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prunus_avium_l

Prunus avium (L.) L. - syn.Cerasus avium (L.) Moench - Rosaceae - wild cherry, sweet cherry, bird cherry, Süßkirsche

„The name „wild cherry“ is also commonly applied to other species of Prunus growing in their native habitats, particularly to the North American species Prunus serotina. Prunus avium means „bird cherry“ in the Latin language. In English „bird cherry“ often refers to Prunus padus.“ http://en.wikipedia.org/wiki/Prunus_avium

„Enzymatically labile cyanide is found in all aerial parts of Prunus avium. D-mandelonitrile-β-glucoside (prunasin), identified by GLC occurs in the vegetative parts (except the wood of twigs). Prunasin and d-mandelonitrile-β-gentiobioside (amygdalin) are found in the generative parts.“
[Zur Cyanogenese von Prunus avium., Nahrstedt, A., Phytochemistry, Vol.11(11), 1972, 3121-3126]

„The analysis results for seven of the aroma compounds obtained by vacuum distillation from sweet and sour cherry products were compared. The freshly pressed juices from 5 varieties of sour and 5 varieties of sweet cherries showed great differences in concentrations (μg/L): benzaldehyde (18-393), linalool (0.5-1.7), hexanal (0.3-54.7), 2(E)-hexenal (2.4-220), (E,Z)-2,6-nonadienal (0.1-2.4), phenylacetaldehyde (2.1-5.6) and eugenol (1.0-22.2). The benzaldehyde content of the juices showed the highest correlation to the recognition threshold of the cherry aroma note. The cherry jam showed a drastic change in the aroma composition: benzaldehyde and linalool increased greatly (7 and 13-times, respectively), while hexanal, 2(E)-hexenal and phenylacetaldehyde strongly decreased. The increase in benzaldehyde and linalool, which was also observed during simultaneous distillation/extraction of the juices, is caused by the hydrolysis of the corresponding glycosides during the heat treatments.“
[Quantitative analyse flüchtiger Aromastoffe mit hohen Aromawerten in Sauerkirschen (Prunus cerasus L.), Süßkirschen (Prunus avium L.) und Kirschkonfitüren., Schmid, W., Grosch, W., Zeitschrift für Lebensmittel-Untersuchung und Forschung, Vol.183(1), 1986, 39-44]

benzaldehyde
benzaldehyde
(E,Z)-nona-2,6-dienal
(E,Z)-nona-2,6-dienal
phenylacetaldehyde
phenylacetaldehyde
eugenol
eugenol

„(E)-2-Hexenol, benzaldehyde, hexanal, and (E)-2-hexenal were predominant flavor volatiles and could be used to segregate commercial and new cherry selections into various subgroups.“
[Physicochemical Characteristics of Selected Sweet Cherry Cultivars. B. Girard, T. G. Kopp, J. Agric. Food Chem., 1998, 46 (2), 471–476]

„In the present study, HS–SPME using DVB/CAR/PDMS fibre was employed to extract the volatiles in ‘Lapins’, ‘Rainier’, ‘Stella’, ‘Hongdeng’ and ‘Zhifuhong’. A total of 52 compounds were identified in five cherries on DB-wax and DB-5 columns. Of these, hexanal, (E)-2-hexenal, 1-hexanol, (E)-2-hexen-1-ol, benzaldehyde and benzyl alcohol were the main volatile compounds, according to their high comcentrations in five cherries.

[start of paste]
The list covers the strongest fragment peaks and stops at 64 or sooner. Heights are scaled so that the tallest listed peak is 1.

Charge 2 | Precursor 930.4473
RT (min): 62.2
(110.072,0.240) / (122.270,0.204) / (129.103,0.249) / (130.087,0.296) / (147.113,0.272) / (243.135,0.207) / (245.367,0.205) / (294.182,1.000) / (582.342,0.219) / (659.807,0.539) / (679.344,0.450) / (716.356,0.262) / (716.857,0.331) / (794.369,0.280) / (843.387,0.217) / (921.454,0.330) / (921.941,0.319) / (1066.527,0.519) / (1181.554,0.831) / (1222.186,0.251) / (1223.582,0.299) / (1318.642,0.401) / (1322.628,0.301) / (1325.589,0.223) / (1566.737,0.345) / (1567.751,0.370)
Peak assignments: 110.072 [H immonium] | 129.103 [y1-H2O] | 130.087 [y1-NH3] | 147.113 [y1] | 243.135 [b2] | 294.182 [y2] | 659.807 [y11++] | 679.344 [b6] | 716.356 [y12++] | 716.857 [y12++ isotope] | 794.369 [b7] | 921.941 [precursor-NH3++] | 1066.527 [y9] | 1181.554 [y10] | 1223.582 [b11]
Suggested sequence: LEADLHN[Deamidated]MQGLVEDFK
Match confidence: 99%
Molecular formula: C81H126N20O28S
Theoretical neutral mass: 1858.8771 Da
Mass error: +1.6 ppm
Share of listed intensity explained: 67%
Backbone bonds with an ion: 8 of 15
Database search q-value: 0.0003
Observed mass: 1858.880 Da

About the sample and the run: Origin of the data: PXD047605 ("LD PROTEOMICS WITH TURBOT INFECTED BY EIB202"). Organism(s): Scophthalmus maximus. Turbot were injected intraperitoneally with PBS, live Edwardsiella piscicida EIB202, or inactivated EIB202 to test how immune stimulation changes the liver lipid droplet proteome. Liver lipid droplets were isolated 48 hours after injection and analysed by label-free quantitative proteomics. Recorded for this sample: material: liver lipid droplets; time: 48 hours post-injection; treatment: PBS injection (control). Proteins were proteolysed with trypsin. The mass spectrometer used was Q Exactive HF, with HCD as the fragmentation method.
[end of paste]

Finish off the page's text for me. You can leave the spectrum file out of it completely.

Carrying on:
A combination of HS–SPME and GC–O dilution analysis techniques provided a satisfactory assessment of the most volatile compounds that play a major role in odour perception. Hexanal, (E)-2-hexenal, (Z)-3-hexenal, nonanal, geranylacetone, benzaldehyde and benzyl alcohol were the most important aroma-active compounds in all five cherry samples. In addition, acetaldehyde, 3-methylbutanal, octanal, (E)-2-octenal, (Z)-3-hexen-1-ol, decanal, β-phenylacetaldehyde, (E,E)-2,4-nonadienal, methyl salicylate, 1-octen-3-ol, linalool and (E,Z)-2,6-nonadienal were also the important aroma compounds in certain cherry cultivars.“
[Characterization of the aroma-active compounds in five sweet cherry cultivars grown in Yantai (China). Shu Yang Sun, Wen Guang Jiang, Yu Ping Zhao, Flavour and Fragrance Journal, Vol.25 (4), 206-213, 2010] http://onlinelibrary.wiley.com/doi/10.1002/ffj.1994/full

„This paper reports the occurrence of both free and glycosidically bound aroma compounds in three sweet cherry cultivars (‘Hongdeng’, ‘Hongyan’ and ‘Rainier’), with 97 compounds being identified in the three cultivars. The major free volatile compounds found were hexanal, (E)-2-hexenal, (E)-2-hexen-1-ol, benzyl alcohol and benzaldehyde. The major bound volatile compounds found were benzyl alcohol, geraniol, 2-phenylethanol. Also 4-vinylphenol was found in cherry fruit for the first time, and has a relatively high concentration of the glycosidically-bound form in ‘Rainier’. Odour activity values (OAVs) were determined for both free and bound volatiles, with 18 compounds having an OAV above 1. The highest OAVs for three cultivars were (E)-β-ionone, hexanal, decanal and (E)-2-hexenal with the highest being over 800 for (E)-β-ionone in ‘Honyang’.“
[Free and glycosidically bound aroma compounds in cherry (Prunus avium L.), Ya-Qin Wen, Fei He, Bao-Qing Zhu, Yi-Bin Lan, Qiu-Hong Pan, Chun-You Li, Malcolm J. Reeves, Jun Wang, Food Chemistry, 01/2014; 152:29–36]

cerasus_avium.jpg
Lindman, C.A.M., Bilder ur Nordens Flora, vol.2, t.314 (1922-1926)
http://plantgenera.org/illustration.php?id_illustration=131570

www.botanische-spaziergaenge.at_bilder_konica_2_pict7425.jpg
Prunus avium
© Rolf Marschner (2006), www.botanische-spaziergaenge.at

prunus_avium_l.txt · Zuletzt geändert: 2018/08/25 10:12 von andreas